Rorate Caeli

Dominica Paschæ in Resurrectione Domini (Easter Sunday)
A Meditation of Saint Alphonsus on Paradise

Osanna, Sanctus Deus Sabaoth,
superillustrans claritate tua
felices ignes horum malacoth!

L'anima d'ogne bruto e delle piante
di complession potenziata tira
lo raggio e il moto delle luci sante;

ma vostra vita sanza mezzo spira
la Somma Beninanza, e la innamora
di sé sì che poi sempre la disira.

E quinci puoi argomentare ancora
vostra resurrezion, se tu ripensi
come l'umana carne fessi allora

che li primi parenti intrambo fensi.

Commedia, Paradiso (c. VII)


for the Paschal Festivity

The Joys of Heaven


Oh, happy are we if we suffer with patience on earth the troubles of this present life! Distress of circumstances, fears, bodily infirmities, persecutions and crosses of every kind, will one day come to an end; and if we be saved, they will all become for us subjects of joy and glory in paradise: Your sorrow (says the Saviour, to encourage us) shall be turned into joy.

So great are the delights of paradise, that they can neither be explained nor understood by us mortals: Eye hath not seen (says the Apostle), nor ear heard, neither hath it entered into the heart of man, what things God hath prepared for those who love Him. Beauties like the beauties of paradise, eye hath never seen; harmonies like unto the harmonies of paradise, ear hath never heard; nor hath ever human heart gained the comprehension of the joys which God hath prepared for those who love Him.

Beautiful is the sight of a landscape adorned with hills, plains, woods and views of the sea. Beautiful is the sight of a garden abounding with fruit, flowers and fountains. Oh, how much more beautiful is paradise!


To understand how great the joys of paradise are, it is enough to know that in that blessed realm resides a God Omnipotent, Whose care is to render happy His beloved souls. St. Bernard says that paradise is a place where “there is nothing that thou wouldst not, and everything that thou wouldst.” There shalt thou not find anything that is displeasing to thyself, and everything thou dost desire thou shalt find: “There is nothing that thou wouldst not.” In paradise there is no night; no seasons of winter and summer; but one perpetual day of unvaried serenity, and one perpetual spring of unvaried delight.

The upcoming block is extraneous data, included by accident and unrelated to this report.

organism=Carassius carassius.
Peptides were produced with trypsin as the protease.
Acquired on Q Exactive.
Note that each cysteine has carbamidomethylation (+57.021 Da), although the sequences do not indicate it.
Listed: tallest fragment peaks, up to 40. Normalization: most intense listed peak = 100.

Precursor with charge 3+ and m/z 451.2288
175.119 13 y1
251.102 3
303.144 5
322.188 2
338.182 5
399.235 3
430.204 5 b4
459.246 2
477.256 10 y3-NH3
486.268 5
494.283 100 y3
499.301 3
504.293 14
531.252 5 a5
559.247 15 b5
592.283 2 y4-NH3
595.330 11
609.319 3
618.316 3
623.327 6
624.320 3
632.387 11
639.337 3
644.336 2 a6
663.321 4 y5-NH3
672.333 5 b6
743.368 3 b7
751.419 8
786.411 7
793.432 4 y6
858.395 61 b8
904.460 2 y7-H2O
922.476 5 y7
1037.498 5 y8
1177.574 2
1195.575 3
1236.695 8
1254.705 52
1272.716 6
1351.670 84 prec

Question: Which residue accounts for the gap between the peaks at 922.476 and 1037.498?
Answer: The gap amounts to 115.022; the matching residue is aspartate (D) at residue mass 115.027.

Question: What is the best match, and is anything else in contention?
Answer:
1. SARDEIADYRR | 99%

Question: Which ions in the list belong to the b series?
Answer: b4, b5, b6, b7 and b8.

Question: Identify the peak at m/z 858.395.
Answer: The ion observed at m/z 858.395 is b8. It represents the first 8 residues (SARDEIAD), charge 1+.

No more persecutions, no jealousies are there; for there do all in sincerity love one another, and each rejoices in each other’s good, as if it were his own. No more bodily infirmities, no pains are there, for the body is no longer subject to suffering; no poverty is there, for everyone is rich to the full, not having anything more to desire; no more fears are there, for the soul being confirmed in grace can sin no more, nor lose that supreme good which it possesses.


“There is everything that thou wouldst.” “Nihil est nolis, totum est quod velis.” In paradise thou shalt have whatsoever thou desirest. There the sight is satisfied in beholding that city so beautiful and its citizens all clothed in royal apparel, for they are all kings of that everlasting kingdom.

There shall we see the beauty of Mary, whose appearance will be more beautiful than that of all the Angels and Saints together.

We shall see the Beauty of Jesus, which will immeasurably surpass the beauty of Mary.

Smell will be satisfied with the perfumes of paradise. Hearing will be satisfied with the harmonies of heaven and the canticles of the blessed, who will all with ravishing sweetness sing the divine praises for all eternity.

Ah, my God, I deserve not paradise, but hell; yet Thy death gives me a hope of obtaining it. I desire and ask paradise of Thee, not so much in order to enjoy, as in order to love Thee everlastingly, secure that it will never more be possible for me to lose Thee.

O Mary, my Mother, O Star of the Sea, it is for thee, by thy prayers, to conduct me to paradise.

St. Alphonsus Maria de Liguori
Three Meditations on Paradise for the Easter Festival
[Contributor Francesca Romana]